Algal starch biorefinery

Biorefinery based on carbohydrate-rich algal biomass, use of starch and protein

At present, biofuels such as ethanol and biodiesel are produced primarily from organic raw materials such as cereal starches or rapeseed oil. This means that arable land is no longer available for the production of food. Such competition for use can be circumvented by the cultivation of microalgae. These organisms also offer a wide range of other advantages compared to higher plants, including greater yields per unit area and lower water demand. A number of microalgae are able to accumulate starch as a storage product when nutrients are limited. The German Federal Ministry of Food and Agriculture (BMEL) has funded a project in which algal biomass is produced in closed photobioreactors and starch, the main component of these algae, is used for the production of ethanol.

Development and results

Biorefinery concept for using starch-rich algal biomass and the recycling of nutrients and carbon dioxide.
© Fraunhofer IGB
Biorefinery concept for using starch-rich algal biomass and the recycling of nutrients and carbon dioxide.

The second major component of these starch-rich algae are proteins. To increase the value of the production chain, we are also investigating whether the algal proteins can be used as a constituent of culture media for the production of ethanol from cereal starches or as a feed ingredient. For closing loops between ethanol fermentation and algae production, two waste streams are utilizable: Fermentation off-gas can be used as a cheap, high-quality source of CO2 for photosynthetic algae production. The second loop is to use the liquid digestate of digested fermentation mash and algae residues as ammonium- and phosphate-rich nutrient source for algae production. This biorefinery concept enables utilization of the entire biomass and increases the value of the algal biomass.

Chlorella sorokiniana in the growth stage
Chlorella sorokiniana in the growth stage

Successful screening for the most suitable alga

The first step involved screening the starch production capacity of various algae strains. The microalga Chlorella sorokiniana (SAG 211-8k) proved to be the most promising due to its high growth rate and its ability to accumulate large quantities of starch. This alga was then used to establish a two-step process in which first biomass is produced and then, under nitrogen limitation, starch is accumulated in the algal cells. Starch production was optimized in terms of light availability (light on the reactor surface per gram of biomass in the reactor over a defined period).

Outdoor facility for microalgae production with 30-liter FPA reactors.
Outdoor facility for microalgae production with 30-liter FPA reactors.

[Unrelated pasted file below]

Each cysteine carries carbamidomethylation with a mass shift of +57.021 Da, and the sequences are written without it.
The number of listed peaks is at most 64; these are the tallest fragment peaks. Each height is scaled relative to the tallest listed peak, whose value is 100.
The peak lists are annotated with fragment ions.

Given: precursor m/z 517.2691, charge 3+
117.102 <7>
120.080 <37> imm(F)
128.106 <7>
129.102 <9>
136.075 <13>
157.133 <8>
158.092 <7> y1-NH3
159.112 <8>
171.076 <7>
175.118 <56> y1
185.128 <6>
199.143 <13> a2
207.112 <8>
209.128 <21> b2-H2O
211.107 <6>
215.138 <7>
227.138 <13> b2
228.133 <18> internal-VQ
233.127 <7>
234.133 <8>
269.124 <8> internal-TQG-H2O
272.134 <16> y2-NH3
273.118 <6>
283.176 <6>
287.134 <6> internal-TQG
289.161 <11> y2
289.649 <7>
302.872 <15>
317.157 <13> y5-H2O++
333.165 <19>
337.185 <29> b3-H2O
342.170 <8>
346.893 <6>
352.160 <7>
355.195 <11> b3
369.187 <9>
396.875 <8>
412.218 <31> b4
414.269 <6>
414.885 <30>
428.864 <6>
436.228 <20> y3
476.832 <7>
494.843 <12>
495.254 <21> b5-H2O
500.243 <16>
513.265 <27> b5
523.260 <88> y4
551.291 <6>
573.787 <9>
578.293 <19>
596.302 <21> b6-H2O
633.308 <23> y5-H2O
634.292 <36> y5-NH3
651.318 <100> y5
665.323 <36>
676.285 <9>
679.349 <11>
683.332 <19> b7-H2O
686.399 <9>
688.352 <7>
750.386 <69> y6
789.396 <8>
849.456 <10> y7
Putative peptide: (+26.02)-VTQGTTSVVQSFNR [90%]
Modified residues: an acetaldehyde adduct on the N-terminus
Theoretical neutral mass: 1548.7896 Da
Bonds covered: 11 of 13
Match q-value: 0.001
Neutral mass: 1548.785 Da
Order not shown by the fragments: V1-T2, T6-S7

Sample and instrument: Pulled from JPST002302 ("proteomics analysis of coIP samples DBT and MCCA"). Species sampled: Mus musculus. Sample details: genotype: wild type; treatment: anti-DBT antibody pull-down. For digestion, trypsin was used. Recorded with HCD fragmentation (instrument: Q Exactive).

Outdoor production of starch-rich algal biomass

In order to produce algal biomass suitable for biofuel production, the process has to be transferred to outdoor cultivation conditions using natural sunlight. The challenge is to establish a process that will operate in a stable manner and produce starch-rich biomass even under the variable light and temperature conditions of the natural day-night cycle. We utilized a test facility with five south-facing 28-liter flat panel airlift reactors to characterize the starch production process using the microalga Chlorella sorokiniana.

 

Increasing the starch content in laboratory and outdoor cultivation

Laboratory and outdoor cultivation experiments have shown that depriving the culture of nitrogen results in an increase in starch content in microalgal cells. In lab experiments, a starch content of 50 percent was reached within two days of nutrient depleted cultivation of the algae. Light availability per gram biomass was hereby a key variable influencing the rate of starch production. This variable can be easily adjusted in the laboratory, but to investigate different levels of light availability in an outdoor setting three reactors with differing cell concentrations are required. Hence, each reactor operates under a different quantity of light per gram of biomass. In this way, the starch content of Chlorella sorokiniana increased to 50 percent of dry weight in the outdoor setting as well, but the process required 7 to 8 days due to recurrent day-night rhythm and changing weather conditions resulting in variable process temperatures and light intensities compared to laboratory tests.

 

Outlook

A pilot algae facility with a volume of 4.3 m3 was constructed on the site of a bioethanol plant at CropEnergies in Zeitz in cooperation with project partner Subitec. The system involves 24 reactors each with 180 liters and will be used for a pilot scale starch production process. Industry partner Südzucker is responsible for the preparation of the biomass and fermentation of the algal starch to ethanol, as well as extraction of the protein fraction. In the upcoming year, we plan to use the liquid effluent of digested fermentation mash and algae residues as ammonium- and phosphate-rich nutrient source for cultivating the algae.

Project information

Project title

Algal starch biorefinery – Biorefinery based on carbohydrate-rich algal biomass, use of starch and protein

 

Project duration

December 2012 – November 2015

 

Project partners

  • Fraunhofer IGB, Stuttgart, Germany (Coordination)
  • Südzucker AG, Offstein, Germany
  • Subitec GmbH, Stuttgart, Germany

 

 

Funding

We would like to thank the German Federal Ministry of Food and Agriculture (BMEL) and the Agency of Renewable Resources (FNR) for funding the project "Biorefinery based on carbohydrate-rich algae biomass, use of starch and protein", promotional references 22403211 and 11EKF032.